April Fools!

April Fools!

Have you ever wondered about the history of April Fools?  Well the origins of this tradition may date back to the common history of two nations which are still in the news today. By some accounts Israel and Iran are at the brink of war and events seem to be spiraling out of control. The history and dynamics surrounding the relationships of these two nations is fascinating and could well be the basis for the tradition of April Fools.

Nowruz, literally “new light” is the name of the Persian new year celebration which lasts twelve days.  It is celebrated in the spring and is closely related to the Spring Equinox. Historians say it has been celebrated for at least 3000 years. It is a joyous time of visiting family and friends.

On the 13th day of the New Year the Persian people celebrate Sizdah-bedar. Sizdah-bedar literally means getting rid of 13. It is often associated with bad luck and ill omen.  Many Persian families spend the day in the countryside. It is so widely celebrated that some towns seem deserted on this day.  This tradition can be traced as far back as the 6th century BC.  It is also celebrated in Iraq, Azerbaijan, Central Asia and Armenia.  On this day Persian’s play practical jokes on each other and some claim it is the basis for April Fool’s day. It is interesting to note that Sizdah-bedar is strangely absent from much of Persian history after it became part of the Muslim World in the seventh century.

About the same time Sizdah-bedar is first noticed historically in Persian culture the very same day is recorded as a day of infamy in Biblical tradition.   In the book of Esther, a Persian named Haman conceives a plan to destroy the Jewish people. As part of his preparations he starts casting Pur (lots) in the 1st month (Nisan) of the 12th year of the Persian king Ahasuerus. He continues with this ritual for 12 months. Then in the 1st month (13th month from when it began), in the 13th year of king Ahasuerus, on the 13th day of the month the king makes Haman’s plan to destroy all the Jews of the kingdom, law.  This day was Sizdah-bedar, the very same day which Persians for the last 2500 years have associated with bad luck.

Those familiar with the book of Esther know that the date for the extermination of the Jewish people was set for the13th day of 12th month of the 13th year of king Ahasuerus.  It was through the courage of Queen Hadassah (Esther) and her intervention on behalf of her people that a day meant for the destruction of the Jewish people instead became a day of destruction for their enemies.   For over 2500 years the 13th– 15th of Adar is remembered as a day of deliverance for the Jewish people in their celebration of Purim.

Ironic, isn’t it, that Sizdah-bedar, the day of getting rid of 13, was the day Haman was given permission to “get rid” of a nation of people who it could be argued consisted of 13 tribes.

So next time April comes around give a thought to one of the greatest April fools of all time.  Consider a man who had determined evil upon a whole race of people and ended up reaping what he had sown.

April fools indeed!

 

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6 thoughts on “April Fools!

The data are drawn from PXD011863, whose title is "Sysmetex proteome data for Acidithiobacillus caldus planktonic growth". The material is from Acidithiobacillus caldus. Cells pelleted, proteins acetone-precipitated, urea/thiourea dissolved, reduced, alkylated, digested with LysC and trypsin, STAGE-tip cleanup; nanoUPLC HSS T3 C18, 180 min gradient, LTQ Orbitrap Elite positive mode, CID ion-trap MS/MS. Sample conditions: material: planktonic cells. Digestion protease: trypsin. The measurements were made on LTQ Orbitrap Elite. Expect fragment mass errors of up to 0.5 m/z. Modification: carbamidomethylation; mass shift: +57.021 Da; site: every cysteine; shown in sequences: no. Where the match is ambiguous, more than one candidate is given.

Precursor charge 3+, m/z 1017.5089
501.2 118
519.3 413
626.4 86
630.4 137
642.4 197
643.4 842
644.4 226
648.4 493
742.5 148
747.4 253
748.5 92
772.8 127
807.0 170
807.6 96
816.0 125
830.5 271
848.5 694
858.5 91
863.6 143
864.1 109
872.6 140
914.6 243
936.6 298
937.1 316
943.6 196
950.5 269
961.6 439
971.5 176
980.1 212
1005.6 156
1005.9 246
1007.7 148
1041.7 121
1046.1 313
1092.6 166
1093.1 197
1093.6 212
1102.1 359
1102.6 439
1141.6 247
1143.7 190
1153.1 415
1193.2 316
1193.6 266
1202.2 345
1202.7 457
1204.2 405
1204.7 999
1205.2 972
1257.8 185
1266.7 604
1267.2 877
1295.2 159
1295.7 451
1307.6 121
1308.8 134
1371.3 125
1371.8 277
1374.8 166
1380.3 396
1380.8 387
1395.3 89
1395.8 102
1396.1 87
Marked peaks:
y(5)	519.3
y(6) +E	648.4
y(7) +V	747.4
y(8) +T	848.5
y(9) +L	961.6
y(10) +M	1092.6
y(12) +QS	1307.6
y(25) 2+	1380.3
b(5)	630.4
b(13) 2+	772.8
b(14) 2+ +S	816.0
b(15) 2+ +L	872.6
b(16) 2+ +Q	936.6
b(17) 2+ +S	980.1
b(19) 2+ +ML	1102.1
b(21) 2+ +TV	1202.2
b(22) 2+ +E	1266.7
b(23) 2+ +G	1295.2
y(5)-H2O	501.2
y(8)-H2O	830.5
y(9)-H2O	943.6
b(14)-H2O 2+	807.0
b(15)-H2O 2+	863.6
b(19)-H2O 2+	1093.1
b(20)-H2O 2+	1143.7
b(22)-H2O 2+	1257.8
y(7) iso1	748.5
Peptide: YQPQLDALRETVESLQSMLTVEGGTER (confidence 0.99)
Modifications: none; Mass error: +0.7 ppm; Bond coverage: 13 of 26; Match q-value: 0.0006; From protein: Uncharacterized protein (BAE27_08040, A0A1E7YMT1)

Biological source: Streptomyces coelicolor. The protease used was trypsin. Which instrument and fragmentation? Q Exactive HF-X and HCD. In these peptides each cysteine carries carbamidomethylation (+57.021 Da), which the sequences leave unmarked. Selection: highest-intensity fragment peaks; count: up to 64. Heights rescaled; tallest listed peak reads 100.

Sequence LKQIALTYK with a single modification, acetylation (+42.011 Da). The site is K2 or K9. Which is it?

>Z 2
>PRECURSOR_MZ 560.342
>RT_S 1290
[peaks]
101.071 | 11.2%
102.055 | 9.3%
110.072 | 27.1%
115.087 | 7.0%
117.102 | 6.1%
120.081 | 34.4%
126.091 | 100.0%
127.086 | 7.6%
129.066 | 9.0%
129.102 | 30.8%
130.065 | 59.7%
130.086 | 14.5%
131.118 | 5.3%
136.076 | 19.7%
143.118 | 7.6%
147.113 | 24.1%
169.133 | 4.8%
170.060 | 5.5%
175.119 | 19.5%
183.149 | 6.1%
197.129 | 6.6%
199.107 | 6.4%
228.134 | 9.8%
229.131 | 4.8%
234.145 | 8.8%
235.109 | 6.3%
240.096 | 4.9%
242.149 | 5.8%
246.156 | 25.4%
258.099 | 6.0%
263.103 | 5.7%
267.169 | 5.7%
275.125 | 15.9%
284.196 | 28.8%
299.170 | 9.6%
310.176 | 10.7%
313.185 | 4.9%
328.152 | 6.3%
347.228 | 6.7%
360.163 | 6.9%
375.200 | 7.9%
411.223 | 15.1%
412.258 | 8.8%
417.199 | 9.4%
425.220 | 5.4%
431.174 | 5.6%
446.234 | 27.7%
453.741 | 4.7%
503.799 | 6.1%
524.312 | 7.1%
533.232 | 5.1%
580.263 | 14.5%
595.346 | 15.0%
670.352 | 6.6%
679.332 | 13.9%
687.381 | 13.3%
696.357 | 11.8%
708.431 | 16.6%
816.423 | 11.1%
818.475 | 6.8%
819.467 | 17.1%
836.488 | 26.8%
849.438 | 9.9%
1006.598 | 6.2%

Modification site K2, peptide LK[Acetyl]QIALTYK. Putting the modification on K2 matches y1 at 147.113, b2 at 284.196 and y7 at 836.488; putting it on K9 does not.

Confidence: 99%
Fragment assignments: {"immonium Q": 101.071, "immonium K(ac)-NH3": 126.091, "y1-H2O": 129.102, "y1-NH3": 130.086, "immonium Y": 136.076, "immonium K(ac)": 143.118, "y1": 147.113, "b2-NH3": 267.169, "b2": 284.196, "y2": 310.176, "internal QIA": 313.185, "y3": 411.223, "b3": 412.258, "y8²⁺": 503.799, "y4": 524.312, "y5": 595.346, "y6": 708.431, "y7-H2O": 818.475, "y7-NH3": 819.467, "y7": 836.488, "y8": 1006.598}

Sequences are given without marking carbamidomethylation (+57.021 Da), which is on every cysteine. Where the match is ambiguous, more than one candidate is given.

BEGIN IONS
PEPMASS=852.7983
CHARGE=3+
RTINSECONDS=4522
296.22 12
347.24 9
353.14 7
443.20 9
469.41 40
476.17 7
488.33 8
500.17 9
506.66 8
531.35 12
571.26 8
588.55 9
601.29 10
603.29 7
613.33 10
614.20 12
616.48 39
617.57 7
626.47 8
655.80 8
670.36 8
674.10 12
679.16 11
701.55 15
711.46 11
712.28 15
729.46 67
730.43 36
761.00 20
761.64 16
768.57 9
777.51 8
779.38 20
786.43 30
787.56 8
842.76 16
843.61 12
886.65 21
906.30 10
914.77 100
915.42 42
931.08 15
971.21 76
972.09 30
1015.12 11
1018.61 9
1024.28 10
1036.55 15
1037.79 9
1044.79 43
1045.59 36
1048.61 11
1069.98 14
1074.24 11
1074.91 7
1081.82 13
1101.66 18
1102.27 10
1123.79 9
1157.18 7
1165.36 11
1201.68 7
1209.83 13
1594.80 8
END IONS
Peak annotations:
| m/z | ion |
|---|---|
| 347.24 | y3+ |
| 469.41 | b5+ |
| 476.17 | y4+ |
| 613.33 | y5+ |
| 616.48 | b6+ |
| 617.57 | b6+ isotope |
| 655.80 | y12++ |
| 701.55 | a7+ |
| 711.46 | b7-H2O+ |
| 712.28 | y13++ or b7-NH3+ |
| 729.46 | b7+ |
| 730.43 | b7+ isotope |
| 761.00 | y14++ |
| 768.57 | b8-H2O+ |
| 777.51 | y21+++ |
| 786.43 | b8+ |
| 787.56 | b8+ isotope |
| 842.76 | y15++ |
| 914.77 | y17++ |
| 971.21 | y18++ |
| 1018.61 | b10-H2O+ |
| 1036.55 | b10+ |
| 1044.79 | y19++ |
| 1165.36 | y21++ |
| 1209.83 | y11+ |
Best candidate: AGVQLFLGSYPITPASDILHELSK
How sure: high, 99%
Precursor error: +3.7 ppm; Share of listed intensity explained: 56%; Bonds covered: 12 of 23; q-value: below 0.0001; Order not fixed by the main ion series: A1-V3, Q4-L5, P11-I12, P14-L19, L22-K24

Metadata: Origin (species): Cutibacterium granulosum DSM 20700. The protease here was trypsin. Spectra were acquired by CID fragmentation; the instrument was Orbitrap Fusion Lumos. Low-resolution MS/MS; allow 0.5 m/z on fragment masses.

1. Richard Ritenbaugh

    One correction on your post: Haman was not a Persian. Esther 3:1 says that he was “the son of Hammadath the Agagite.” A check of I Samuel 15:8 shows that Agag was an Amalekite, a tribe that descended from Esau and that were Israel’s most intractable enemies. Even after Saul defeated the Amalekites, and Samuel killed Agag (doing what Saul had failed to do), Agag’s descendants held a perpetual grudge against Israel, and Haman saw his chance to get even in Shushan. (BTW, an “Agag” is also mentioned in Numbers 24:7. The reference seems to be to a very powerful king of the day or of recent memory. It has been suggested that this Agag was also an Amalekite king of great fame, who invaded Egypt after the Israelites left, taking over the weakened nation. Some of his successors took his name as a throne-name, just as the Egyptian kings were called Pharaoh [meaning “great house”] and Canaanite kings were called Abimelech [meaning “father-king”].)

    Reply
    1. William Struse Post author

      Richard,

      Thank you for your great contribution to my article. You are correct regarding Haman’s lineage. As a Persian official he was only a Persian in the most general sense. I should have made that clearer. I appreciate your help.

      Warm Regards,
      William Struse

      Reply
  2. Pingback: Queen of Persia – Part 1 | The 13th Enumeration

  3. Pingback: Queen of Persia – Part II | The 13th Enumeration

  4. Jahli

    I came across your site when Googling Queen Esther. My adehgtur is having a birthday party Saturday & we have decided (as of last year) that each year she wants a themed party, it has to be a Biblical theme or a historical one. Last year was Pocahontas & this year is Queen Esther (as close to a princess party as she could get). We also do Classical Conversations, so I am incorporating your ideas to use fo some teachable moments this week as we prepare for the party.

    Reply
    1. William Struse Post author

      Hi Jahli,

      Thank you for taking the time to let me know you found the information helpful. Happy to hear that. Good to hear from a fellow homeschooling parent.

      Warm regards,
      William

      Reply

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